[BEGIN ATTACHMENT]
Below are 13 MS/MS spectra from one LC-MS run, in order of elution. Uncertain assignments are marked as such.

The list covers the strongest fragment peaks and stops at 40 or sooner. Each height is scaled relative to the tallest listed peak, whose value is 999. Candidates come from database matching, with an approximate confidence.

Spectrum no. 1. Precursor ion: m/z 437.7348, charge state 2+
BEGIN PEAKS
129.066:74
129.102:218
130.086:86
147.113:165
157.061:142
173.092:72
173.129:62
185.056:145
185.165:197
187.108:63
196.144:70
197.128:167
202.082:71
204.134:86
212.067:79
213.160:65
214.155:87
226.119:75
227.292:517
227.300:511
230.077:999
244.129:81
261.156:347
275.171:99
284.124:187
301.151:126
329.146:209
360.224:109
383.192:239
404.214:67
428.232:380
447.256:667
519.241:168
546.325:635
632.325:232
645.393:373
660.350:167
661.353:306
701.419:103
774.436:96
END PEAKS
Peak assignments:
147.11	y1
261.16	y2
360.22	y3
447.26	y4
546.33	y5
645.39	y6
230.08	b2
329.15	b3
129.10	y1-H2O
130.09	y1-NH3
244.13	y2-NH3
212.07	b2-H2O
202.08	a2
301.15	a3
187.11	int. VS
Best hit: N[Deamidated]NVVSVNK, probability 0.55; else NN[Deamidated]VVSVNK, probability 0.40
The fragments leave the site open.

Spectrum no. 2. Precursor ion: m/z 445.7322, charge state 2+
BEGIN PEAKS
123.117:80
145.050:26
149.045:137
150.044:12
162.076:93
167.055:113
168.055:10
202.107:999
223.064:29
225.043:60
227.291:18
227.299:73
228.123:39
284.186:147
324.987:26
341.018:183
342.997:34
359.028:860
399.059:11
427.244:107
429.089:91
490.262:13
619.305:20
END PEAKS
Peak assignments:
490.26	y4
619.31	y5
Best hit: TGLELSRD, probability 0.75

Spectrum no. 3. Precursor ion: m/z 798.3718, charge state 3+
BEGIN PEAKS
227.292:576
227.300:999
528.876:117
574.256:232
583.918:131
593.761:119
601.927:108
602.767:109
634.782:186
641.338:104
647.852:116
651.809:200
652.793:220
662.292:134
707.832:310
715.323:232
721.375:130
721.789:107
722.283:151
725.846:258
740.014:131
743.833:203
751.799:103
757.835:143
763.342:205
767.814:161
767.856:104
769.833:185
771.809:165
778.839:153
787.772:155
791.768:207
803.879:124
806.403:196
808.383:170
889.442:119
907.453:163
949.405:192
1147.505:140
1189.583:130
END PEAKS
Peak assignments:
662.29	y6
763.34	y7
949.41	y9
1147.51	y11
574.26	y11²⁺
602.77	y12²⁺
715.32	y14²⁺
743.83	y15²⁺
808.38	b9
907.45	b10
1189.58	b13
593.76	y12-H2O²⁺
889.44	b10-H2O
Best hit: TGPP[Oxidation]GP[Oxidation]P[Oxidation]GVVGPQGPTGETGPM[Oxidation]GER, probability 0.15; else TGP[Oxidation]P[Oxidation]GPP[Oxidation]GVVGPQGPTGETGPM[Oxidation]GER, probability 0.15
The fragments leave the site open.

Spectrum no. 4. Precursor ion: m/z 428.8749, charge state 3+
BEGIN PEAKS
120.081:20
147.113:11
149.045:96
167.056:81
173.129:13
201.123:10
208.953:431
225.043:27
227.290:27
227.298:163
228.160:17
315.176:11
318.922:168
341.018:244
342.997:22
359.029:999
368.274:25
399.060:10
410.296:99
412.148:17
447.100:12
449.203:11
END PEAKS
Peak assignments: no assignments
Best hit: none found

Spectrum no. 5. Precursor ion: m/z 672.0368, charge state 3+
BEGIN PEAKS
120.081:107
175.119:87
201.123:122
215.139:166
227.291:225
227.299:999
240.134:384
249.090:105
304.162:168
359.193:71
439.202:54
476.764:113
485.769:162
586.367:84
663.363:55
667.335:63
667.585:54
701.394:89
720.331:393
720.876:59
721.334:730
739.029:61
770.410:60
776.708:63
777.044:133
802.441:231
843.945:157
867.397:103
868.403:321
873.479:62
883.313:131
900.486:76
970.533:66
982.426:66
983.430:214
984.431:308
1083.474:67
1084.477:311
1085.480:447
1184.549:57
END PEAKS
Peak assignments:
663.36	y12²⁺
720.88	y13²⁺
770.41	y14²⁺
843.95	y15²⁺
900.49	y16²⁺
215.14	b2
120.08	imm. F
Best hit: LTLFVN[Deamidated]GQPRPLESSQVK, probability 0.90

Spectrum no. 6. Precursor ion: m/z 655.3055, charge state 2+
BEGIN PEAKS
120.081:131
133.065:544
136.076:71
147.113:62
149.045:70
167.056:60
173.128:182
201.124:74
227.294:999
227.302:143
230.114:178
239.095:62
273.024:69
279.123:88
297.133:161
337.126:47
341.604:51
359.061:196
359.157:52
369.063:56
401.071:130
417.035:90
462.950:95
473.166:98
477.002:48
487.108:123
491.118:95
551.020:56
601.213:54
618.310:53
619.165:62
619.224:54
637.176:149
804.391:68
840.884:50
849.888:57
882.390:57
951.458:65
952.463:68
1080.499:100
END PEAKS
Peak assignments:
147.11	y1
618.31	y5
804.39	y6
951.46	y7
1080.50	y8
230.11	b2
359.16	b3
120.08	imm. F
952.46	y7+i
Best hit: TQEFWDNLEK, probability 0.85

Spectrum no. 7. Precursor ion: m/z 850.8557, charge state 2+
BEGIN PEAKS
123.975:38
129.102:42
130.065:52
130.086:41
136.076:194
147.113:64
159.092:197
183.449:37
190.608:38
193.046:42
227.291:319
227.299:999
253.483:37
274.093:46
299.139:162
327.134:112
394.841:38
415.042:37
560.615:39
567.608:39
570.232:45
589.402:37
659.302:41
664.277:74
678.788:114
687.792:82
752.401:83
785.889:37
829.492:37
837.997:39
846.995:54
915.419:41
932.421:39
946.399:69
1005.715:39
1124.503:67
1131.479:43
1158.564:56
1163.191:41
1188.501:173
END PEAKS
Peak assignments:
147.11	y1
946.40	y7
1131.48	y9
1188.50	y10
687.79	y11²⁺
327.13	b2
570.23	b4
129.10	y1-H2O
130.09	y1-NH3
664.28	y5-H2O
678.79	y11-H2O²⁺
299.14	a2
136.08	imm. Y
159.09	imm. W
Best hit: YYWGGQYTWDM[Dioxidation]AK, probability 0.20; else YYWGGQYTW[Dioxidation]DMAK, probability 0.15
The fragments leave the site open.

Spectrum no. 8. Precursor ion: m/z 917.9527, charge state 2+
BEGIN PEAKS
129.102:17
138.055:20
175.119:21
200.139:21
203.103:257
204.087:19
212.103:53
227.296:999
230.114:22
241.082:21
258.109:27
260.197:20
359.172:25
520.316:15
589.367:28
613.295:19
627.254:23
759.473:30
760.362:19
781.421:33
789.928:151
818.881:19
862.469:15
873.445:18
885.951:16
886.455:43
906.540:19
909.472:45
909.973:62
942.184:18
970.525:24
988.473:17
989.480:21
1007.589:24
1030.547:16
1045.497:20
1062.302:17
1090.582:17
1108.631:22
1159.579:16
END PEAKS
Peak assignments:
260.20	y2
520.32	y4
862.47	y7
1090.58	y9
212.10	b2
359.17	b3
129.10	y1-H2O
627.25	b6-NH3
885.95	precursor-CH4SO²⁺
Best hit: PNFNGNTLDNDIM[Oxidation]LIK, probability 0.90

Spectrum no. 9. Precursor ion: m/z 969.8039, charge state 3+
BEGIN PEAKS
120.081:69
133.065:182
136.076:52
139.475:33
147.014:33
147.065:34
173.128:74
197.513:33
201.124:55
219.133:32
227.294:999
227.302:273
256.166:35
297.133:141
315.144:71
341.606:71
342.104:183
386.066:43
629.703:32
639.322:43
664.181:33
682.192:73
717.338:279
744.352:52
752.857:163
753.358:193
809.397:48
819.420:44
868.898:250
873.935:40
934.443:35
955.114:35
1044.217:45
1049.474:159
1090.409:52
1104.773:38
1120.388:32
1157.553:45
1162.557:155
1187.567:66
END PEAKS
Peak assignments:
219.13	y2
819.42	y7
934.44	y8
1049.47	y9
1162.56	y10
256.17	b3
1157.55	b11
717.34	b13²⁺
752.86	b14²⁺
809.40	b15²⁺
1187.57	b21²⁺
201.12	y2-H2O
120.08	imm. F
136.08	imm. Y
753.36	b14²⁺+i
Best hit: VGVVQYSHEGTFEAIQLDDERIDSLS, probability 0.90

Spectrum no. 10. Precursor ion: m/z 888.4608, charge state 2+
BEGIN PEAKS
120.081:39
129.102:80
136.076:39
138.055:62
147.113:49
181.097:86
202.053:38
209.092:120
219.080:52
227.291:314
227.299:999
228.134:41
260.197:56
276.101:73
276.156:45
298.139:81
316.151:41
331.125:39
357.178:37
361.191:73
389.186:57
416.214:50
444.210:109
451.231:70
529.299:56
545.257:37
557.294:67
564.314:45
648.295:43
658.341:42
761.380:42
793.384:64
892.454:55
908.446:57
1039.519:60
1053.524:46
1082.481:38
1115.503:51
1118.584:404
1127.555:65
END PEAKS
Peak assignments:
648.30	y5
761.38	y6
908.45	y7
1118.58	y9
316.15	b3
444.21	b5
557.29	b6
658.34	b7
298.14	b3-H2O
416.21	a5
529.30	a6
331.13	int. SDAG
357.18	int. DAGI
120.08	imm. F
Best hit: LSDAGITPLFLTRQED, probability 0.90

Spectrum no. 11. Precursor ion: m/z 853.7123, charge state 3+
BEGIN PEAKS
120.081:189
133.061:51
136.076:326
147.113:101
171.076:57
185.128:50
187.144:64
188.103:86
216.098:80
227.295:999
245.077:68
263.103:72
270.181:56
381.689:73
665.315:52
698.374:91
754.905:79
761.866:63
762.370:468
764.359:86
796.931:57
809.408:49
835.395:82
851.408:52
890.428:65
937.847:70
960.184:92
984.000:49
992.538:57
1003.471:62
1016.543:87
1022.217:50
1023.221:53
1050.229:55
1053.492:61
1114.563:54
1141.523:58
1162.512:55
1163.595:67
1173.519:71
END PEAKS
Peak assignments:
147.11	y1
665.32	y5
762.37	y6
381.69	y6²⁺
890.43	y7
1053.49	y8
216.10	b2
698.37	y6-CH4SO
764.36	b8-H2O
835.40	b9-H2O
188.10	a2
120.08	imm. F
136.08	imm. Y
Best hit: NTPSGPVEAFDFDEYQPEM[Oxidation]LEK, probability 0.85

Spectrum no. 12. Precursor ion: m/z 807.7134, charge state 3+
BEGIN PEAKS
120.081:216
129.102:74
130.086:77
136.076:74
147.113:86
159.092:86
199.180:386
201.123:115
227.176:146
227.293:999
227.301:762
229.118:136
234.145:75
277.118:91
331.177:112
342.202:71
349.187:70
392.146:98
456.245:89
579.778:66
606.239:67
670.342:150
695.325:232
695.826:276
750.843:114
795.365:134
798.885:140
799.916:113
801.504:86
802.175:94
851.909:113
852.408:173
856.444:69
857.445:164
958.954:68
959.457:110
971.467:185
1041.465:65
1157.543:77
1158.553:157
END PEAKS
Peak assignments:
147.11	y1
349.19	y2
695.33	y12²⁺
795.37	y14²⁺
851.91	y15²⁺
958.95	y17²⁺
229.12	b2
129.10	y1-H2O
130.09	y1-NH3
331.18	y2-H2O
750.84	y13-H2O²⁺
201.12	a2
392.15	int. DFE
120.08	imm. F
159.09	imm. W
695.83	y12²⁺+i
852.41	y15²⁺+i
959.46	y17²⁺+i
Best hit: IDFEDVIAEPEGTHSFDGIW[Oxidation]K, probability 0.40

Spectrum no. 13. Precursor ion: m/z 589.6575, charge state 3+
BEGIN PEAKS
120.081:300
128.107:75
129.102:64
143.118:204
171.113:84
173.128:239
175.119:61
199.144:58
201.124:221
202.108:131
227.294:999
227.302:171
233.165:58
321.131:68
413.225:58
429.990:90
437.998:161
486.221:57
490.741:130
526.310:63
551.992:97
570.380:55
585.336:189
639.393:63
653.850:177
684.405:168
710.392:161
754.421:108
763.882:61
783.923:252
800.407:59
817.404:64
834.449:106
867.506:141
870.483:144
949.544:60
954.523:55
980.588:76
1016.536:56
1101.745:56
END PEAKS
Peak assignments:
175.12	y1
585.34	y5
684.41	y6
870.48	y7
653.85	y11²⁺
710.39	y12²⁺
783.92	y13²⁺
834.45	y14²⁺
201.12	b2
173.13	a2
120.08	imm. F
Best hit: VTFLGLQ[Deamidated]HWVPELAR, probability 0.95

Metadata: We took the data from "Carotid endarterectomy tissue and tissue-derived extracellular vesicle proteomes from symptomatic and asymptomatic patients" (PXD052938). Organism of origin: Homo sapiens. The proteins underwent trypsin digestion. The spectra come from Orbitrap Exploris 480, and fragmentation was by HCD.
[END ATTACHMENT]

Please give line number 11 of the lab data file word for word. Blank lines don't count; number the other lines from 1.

173.129:62